B.C. provided $830M in fossil fuel subsidies in 2017-18: report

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VANCOUVER — A new report says the British Columbia government gives hundreds of millions of dollars annually in subsidies for fossil fuel, including $830 million in the 2017-18 fiscal year.

The report by the International Institute for Sustainable Development, an environmental think-tank, says most of the money is provided to fossil fuel producers rather than consumers.

Co-author Vanessa Corkal says oil and gas companies are supposed to pay royalties meant to provide benefits to B.C. residents, including by helping fund health care and education.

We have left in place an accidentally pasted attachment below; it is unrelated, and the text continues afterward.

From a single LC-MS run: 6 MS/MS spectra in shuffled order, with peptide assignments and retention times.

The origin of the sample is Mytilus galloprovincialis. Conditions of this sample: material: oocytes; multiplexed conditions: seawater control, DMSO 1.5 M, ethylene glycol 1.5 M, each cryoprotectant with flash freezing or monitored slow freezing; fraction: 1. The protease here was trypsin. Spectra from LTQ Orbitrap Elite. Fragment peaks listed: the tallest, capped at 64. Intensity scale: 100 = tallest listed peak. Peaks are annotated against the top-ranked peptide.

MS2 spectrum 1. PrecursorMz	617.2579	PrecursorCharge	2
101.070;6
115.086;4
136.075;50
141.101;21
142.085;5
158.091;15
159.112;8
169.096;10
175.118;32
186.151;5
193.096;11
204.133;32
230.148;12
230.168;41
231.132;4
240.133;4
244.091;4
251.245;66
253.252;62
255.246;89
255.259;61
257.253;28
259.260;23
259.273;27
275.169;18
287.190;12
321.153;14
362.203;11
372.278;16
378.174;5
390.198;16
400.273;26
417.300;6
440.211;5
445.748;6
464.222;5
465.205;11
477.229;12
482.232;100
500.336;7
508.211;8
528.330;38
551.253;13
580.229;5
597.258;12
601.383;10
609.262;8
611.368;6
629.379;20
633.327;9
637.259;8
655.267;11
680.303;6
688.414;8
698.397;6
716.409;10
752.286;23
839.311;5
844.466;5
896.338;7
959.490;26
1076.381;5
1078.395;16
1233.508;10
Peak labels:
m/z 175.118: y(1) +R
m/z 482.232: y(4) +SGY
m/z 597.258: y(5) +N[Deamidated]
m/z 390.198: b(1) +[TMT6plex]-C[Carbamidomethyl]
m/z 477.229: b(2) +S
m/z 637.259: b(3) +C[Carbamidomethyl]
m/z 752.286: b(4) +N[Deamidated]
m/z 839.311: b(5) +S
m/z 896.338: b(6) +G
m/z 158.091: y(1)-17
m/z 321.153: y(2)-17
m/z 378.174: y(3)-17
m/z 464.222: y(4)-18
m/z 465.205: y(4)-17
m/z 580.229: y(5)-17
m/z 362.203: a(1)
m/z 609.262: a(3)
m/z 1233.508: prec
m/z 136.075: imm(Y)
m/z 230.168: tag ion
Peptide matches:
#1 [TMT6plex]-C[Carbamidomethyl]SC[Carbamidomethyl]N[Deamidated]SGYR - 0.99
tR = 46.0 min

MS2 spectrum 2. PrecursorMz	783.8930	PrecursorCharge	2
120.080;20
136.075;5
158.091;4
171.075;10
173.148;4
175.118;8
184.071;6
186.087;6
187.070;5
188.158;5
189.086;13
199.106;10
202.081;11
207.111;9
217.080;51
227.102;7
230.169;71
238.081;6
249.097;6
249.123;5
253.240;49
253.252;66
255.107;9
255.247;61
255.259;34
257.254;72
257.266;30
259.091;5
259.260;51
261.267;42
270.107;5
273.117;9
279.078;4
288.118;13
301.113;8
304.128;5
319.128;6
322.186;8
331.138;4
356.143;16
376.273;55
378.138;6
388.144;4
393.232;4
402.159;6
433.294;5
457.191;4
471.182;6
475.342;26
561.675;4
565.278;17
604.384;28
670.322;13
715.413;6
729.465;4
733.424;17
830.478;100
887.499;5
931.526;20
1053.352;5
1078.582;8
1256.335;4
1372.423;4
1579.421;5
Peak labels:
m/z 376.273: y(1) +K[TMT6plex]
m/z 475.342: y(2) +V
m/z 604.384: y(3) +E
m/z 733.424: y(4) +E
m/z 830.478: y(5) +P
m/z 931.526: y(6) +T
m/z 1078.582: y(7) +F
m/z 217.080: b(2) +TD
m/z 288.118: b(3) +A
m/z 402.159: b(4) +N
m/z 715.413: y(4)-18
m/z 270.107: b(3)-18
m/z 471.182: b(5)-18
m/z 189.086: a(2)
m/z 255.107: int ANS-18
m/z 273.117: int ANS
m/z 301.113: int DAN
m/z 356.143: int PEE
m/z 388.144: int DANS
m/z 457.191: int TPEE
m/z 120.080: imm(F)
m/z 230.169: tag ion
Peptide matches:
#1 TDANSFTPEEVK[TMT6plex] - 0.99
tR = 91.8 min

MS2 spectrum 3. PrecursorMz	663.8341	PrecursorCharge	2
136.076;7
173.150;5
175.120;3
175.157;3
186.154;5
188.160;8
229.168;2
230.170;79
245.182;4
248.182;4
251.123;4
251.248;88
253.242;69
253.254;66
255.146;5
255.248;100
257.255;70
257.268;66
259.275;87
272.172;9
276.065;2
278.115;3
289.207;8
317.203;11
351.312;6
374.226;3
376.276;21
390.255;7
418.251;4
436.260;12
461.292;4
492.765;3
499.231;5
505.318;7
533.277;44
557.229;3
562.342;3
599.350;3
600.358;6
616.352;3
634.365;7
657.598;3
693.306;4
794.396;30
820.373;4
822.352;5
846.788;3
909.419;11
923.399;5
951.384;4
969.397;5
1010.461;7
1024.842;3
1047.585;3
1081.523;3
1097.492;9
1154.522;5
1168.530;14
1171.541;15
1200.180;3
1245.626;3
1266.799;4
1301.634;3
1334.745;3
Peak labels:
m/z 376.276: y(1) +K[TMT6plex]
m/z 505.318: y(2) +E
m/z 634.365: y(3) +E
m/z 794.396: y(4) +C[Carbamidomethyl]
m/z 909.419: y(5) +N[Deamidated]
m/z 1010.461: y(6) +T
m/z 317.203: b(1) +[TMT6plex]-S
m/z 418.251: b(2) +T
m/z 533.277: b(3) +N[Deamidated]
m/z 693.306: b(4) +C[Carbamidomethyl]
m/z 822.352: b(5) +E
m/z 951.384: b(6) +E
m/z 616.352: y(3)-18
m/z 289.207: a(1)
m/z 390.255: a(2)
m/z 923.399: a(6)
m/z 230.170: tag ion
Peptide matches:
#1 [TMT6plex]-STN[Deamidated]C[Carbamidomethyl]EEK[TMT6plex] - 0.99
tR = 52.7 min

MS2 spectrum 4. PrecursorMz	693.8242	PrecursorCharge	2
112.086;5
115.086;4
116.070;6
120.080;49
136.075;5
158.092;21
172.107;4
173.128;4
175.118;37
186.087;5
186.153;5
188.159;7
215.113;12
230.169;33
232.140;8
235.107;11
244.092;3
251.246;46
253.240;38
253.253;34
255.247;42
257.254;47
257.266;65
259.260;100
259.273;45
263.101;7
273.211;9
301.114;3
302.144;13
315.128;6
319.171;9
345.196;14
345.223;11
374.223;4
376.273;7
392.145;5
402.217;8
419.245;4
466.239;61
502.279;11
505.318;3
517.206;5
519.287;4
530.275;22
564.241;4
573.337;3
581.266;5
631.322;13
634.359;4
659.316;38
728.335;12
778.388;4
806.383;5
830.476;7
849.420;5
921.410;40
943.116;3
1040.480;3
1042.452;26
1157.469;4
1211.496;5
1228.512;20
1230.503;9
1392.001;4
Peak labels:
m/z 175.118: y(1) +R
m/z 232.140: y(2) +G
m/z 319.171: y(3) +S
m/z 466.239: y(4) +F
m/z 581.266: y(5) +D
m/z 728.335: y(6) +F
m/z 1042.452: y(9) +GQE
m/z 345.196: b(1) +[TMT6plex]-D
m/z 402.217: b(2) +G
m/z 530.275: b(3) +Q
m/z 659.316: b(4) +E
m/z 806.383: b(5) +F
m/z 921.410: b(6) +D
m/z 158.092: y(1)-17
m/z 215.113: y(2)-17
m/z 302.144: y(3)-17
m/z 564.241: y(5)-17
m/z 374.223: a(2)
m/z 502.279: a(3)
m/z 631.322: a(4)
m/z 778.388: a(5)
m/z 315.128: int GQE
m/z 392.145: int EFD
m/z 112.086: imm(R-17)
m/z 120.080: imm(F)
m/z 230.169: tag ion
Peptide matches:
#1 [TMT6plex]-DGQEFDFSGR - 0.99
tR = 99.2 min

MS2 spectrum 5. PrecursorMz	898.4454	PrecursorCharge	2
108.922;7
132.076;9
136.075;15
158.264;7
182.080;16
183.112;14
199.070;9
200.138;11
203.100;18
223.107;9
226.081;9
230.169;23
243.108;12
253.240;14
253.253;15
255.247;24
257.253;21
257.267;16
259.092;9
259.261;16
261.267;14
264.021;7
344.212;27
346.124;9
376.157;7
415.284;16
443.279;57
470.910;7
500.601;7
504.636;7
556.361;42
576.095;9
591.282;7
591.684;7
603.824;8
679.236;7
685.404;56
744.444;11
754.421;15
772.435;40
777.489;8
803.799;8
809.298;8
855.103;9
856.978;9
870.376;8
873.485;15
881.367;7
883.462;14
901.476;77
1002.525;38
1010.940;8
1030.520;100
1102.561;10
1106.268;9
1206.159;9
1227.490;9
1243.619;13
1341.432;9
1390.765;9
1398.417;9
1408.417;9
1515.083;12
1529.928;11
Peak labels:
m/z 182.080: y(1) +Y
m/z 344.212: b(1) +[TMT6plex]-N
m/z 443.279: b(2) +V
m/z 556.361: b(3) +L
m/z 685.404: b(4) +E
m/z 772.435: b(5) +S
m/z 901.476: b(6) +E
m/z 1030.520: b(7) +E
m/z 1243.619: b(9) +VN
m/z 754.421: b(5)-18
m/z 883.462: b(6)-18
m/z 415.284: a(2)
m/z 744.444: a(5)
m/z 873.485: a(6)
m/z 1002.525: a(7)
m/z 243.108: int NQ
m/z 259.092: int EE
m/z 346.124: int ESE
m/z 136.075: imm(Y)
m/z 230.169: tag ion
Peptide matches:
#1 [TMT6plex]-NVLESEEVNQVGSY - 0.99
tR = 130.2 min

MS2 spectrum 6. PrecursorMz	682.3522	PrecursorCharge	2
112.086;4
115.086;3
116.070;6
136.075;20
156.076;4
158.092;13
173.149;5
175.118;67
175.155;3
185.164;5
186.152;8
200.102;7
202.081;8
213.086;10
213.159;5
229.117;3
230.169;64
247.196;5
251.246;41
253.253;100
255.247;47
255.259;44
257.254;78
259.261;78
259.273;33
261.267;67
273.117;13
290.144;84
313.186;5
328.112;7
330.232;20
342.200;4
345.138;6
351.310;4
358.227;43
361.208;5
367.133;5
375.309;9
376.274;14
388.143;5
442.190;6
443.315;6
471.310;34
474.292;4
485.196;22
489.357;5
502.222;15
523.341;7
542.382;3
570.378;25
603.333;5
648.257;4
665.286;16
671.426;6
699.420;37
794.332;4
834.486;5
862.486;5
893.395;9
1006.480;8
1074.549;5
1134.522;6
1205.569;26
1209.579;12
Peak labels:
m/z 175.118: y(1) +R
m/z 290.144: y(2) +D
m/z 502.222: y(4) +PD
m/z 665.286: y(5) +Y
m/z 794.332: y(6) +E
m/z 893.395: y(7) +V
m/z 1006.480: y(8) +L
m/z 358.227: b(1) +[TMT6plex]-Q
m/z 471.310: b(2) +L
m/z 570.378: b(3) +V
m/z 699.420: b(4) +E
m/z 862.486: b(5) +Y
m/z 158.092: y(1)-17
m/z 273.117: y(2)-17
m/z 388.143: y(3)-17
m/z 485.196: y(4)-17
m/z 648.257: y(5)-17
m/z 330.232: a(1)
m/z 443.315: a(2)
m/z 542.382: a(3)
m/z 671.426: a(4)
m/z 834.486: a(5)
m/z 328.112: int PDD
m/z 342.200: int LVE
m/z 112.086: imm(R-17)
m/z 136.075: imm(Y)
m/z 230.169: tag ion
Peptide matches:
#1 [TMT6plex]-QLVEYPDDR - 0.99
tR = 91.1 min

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But she says every year companies claim credits to reduce the royalties they pay and the report estimates B.C. has amassed at least $2.6 to $3.1 billion in outstanding royalty credits.

Tzeporah Berman of environmental group Stand.earth is urging the province to end subsidies to the oil and gas industry before the next election to ensure it can meet climate targets.

The B.C. Ministry of Energy, Mines and Petroleum did not immediately respond to a request for comment.

This report by The Canadian Press was first published Nov. 25, 2019.

The Canadian Press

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